Universal Traits for an Ideal Subordinate
The Ideal Subordinate
Universal traits for an ideal subordinate can be gleaned from science. The word “subordinate” implies a social structure. Scientists have found that there are predictable ways that human beings behave in social structures based on identified social needs. Specifically, if our social needs are being met, then our brain is happy and we have access to maximum thinking capability. But, if our social needs are not being met, then our brain is not happy and diverts resources away from thinking and towards taking action to remedy the situation. Scientists have found five universal social needs that the brain can interpret as a threat to our survival in a given social structure. Of course these five social needs can also be a source of rewards that enhance our survival. This post translates these five social needs into five universal traits for an ideal subordinate.
The first of five universal traits for an ideal subordinate is performing at maximum capability. Performance is measured by the people who benefit from our work. So, performing at maximum capability means the people we work with share compliments about our work with our boss and other workers. Performance in the workplace itself is a moving target so how we work must improve over time in order to continue performing at maximum capability. An ideal subordinate also welcomes performance feedback from others, including their manager, as a gift and opportunity to learn how to improve their approach to work.
The second of five universal traits for an ideal subordinate is having no or minimal interpersonal issues in the workplace. One way to have no or minimal interpersonal issues in the workplace is to display consistent and thus, predictable behavior in the workplace towards others. For example, you are going to have an issue with a coworker who yells at you for no apparent reason. You need awareness of your emotions in the workplace and why you are experiencing those emotions in order to insure your behavior is thoughtful of others and predictable by others. You also need resilience to handle the mistakes and bad behaviors of others in a productive and professional manner without resorting to silence or violence behaviors yourself. Resilience to the mistakes and bad behaviors of others comes from a healthy brain. Scientists have shown the importance of proper diet, cardiovascular exercise, sufficient sleep, positive social interactions, emotional intelligence, and mindsets to brain health.
The third of five universal traits for an ideal subordinate is commitment to the organization’s success. An ideal subordinate is as committed to the organization’s success as they are committed to their own success. A subordinate committed to the organization’s success takes initiative to point out what is wrong or needs improvement and to recommend a better way. A subordinate committed to the organization’s success goes above and beyond their personal goals to be a part of or lead change needed at the organization.
The fourth of five universal traits for an ideal subordinate is engaging others when needed regardless of the personality or traits of the other person. The ability to engage others when needed takes theory-of-mind skill. Theory-of-mind skill is the ability to use emotional empathy and cognitive empathy to surmise how another person is feeling and what another person is thinking given the workplace situation. There are some challenges in developing emotional and cognitive empathy. For example, false consensus effect is a non-conscious bias from our brain that causes us to assume that other people feel, think, and believe the same as we do. The tendency of false consensus effect can make us blind to emotional and cognitive empathy. Further, out-group bias is the tendency to have negative views about people you view as outside of your group in a given situation. The tendency of out-group bias can decrease our capacity for emotional and cognitive empathy. Finally, stereotypes, or associations between how you categorize a person with a particular trait, also can get in the way of developing emotional and cognitive empathy.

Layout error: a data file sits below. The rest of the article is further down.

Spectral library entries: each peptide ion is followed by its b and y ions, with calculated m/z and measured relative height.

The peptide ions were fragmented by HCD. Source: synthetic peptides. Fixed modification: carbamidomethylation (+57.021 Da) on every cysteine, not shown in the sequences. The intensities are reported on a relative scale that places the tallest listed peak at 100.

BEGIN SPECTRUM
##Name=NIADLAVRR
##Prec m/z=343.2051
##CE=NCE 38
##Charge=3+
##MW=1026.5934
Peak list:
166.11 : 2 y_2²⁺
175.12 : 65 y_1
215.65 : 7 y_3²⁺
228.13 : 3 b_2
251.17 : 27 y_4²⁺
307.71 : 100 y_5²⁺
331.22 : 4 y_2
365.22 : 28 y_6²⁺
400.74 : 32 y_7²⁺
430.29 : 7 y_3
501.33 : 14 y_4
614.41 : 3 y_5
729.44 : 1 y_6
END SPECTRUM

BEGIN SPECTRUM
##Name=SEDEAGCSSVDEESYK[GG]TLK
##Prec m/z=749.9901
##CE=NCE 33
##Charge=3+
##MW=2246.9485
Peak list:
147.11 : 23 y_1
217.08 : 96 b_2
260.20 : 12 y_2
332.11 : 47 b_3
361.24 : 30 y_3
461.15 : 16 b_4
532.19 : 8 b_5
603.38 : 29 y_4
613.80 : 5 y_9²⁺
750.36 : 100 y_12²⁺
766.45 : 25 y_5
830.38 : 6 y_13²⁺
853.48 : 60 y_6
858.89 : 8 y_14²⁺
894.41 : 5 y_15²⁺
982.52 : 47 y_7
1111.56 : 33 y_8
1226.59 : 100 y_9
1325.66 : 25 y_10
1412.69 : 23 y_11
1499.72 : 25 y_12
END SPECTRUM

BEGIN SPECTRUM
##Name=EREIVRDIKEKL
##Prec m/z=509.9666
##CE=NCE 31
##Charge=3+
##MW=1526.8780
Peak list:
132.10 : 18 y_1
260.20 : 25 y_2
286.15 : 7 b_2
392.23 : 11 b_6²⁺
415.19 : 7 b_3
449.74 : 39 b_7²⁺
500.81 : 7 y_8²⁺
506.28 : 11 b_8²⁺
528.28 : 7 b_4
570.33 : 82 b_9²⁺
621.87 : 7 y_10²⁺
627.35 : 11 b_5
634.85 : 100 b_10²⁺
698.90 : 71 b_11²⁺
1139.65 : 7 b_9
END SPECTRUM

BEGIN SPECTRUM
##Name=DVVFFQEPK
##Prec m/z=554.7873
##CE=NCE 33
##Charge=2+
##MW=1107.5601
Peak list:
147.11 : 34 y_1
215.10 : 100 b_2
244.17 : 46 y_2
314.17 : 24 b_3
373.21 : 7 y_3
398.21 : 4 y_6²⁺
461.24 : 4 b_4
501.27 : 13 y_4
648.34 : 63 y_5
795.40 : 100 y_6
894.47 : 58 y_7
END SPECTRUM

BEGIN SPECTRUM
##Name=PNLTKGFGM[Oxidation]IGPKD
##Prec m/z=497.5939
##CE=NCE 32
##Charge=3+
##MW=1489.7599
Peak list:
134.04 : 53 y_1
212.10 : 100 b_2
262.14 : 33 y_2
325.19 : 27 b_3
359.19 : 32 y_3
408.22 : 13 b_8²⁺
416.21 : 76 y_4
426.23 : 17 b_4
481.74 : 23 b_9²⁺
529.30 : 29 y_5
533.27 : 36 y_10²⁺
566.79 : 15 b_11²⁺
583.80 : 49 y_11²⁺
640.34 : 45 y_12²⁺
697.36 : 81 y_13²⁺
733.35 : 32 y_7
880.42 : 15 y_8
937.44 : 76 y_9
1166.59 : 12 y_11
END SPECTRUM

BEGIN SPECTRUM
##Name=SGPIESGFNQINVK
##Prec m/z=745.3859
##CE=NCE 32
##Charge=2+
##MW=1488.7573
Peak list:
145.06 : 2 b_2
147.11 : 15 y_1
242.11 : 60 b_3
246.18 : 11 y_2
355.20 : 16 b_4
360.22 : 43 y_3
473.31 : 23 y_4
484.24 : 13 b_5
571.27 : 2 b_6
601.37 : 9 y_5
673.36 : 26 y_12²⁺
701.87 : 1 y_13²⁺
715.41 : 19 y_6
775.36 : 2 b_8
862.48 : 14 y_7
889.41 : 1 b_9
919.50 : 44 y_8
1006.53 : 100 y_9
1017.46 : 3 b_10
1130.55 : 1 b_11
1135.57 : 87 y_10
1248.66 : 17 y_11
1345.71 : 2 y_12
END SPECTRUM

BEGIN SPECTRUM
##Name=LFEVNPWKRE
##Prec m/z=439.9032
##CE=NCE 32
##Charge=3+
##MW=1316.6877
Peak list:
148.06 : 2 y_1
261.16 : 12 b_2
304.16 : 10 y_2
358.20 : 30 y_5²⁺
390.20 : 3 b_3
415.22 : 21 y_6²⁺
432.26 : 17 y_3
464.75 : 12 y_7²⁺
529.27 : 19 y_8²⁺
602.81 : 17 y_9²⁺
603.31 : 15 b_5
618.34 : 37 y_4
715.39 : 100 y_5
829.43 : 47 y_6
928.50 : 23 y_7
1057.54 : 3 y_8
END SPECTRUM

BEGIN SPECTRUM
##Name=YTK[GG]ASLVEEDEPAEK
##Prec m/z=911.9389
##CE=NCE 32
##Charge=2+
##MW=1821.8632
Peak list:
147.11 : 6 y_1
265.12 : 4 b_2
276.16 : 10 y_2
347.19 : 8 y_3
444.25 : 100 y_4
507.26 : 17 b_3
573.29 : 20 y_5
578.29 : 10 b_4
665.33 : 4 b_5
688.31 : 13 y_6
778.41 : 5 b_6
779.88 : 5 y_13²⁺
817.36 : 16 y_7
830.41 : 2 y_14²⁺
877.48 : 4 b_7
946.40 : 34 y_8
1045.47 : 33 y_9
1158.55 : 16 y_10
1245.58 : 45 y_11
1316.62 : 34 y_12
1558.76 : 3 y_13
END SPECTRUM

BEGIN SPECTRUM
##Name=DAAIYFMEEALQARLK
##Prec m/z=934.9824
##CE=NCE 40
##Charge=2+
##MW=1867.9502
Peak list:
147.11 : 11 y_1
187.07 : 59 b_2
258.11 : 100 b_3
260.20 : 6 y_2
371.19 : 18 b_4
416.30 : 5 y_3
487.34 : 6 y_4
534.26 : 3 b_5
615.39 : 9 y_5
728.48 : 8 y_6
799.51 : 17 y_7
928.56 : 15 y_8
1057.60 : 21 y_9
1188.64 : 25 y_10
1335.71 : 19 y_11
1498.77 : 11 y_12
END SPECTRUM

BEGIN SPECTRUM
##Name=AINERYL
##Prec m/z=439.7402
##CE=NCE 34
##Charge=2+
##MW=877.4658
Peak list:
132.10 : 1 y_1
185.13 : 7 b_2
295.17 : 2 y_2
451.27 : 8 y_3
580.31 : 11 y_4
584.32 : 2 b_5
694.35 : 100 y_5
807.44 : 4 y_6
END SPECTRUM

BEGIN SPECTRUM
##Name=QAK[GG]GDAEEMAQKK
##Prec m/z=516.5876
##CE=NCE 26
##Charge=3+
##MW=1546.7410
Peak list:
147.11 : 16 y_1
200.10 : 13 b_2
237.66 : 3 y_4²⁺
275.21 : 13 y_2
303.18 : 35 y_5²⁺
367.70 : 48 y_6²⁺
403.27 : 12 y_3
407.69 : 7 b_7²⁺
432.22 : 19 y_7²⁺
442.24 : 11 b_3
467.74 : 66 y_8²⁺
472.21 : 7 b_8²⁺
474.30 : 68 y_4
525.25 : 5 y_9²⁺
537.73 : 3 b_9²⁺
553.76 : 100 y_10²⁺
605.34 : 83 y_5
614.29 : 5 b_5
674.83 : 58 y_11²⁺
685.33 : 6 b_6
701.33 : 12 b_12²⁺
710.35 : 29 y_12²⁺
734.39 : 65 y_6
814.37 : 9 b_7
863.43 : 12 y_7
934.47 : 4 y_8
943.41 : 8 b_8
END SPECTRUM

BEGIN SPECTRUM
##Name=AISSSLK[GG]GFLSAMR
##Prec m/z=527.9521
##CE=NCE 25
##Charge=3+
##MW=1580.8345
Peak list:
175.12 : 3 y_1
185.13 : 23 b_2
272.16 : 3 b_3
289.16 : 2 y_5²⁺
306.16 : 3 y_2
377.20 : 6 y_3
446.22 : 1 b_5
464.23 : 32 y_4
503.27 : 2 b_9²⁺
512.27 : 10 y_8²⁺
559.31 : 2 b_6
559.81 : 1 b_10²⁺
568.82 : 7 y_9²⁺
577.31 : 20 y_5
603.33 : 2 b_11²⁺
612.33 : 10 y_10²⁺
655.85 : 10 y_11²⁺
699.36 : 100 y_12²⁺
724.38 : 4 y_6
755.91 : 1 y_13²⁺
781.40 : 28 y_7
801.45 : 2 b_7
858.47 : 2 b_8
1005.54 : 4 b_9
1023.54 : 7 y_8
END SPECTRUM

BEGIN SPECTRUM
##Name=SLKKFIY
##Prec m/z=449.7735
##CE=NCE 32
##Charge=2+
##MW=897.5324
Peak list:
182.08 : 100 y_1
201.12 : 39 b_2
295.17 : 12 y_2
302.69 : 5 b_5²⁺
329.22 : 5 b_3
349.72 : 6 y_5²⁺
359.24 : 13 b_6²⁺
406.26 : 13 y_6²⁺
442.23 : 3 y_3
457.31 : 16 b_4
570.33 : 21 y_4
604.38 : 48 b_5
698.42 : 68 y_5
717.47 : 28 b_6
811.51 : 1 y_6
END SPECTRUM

The fifth and final universal trait of an ideal subordinate is integrity. A subordinate with integrity is vigilant about learning and obeying the organization’s rules for safety, compliance, and professionalism in the workplace. A subordinate with integrity is accountable when they disobey one of the organization’s rules even if they did not know about the rule. You can be sure that a subordinate with integrity who is surprised to learn they have disobeyed an important organizational rule will research that rule and learn about other organizational rules. An ideal subordinate will also work to change organizational rules that need to be changed.
The five universal traits of an ideal subordinate are related to our universal social needs because a workplace is a social structure. The trait of performing at maximum capability is related to the social need for status. People recognized for high performance in the workplace are the people who tend to be promoted and gain status in the workplace. Also, a subordinate who has high performance increases the status of their manager. The trait of having no or minimal interpersonal issues is related to the social need for certainty. By being aware of our own emotions, we provide certainty to others in the ways we behave. The trait of commitment to the organization’s success is related to the social need for autonomy. The more a subordinate demonstrates their commitment to the organization’s success, the more autonomy the manager grants to that subordinate in their work. The trait of engaging others when needed is about the social need for relatedness. Finally, the trait of integrity is related to the social need for fairness since integrity leads to behaving in ways that are fair to others.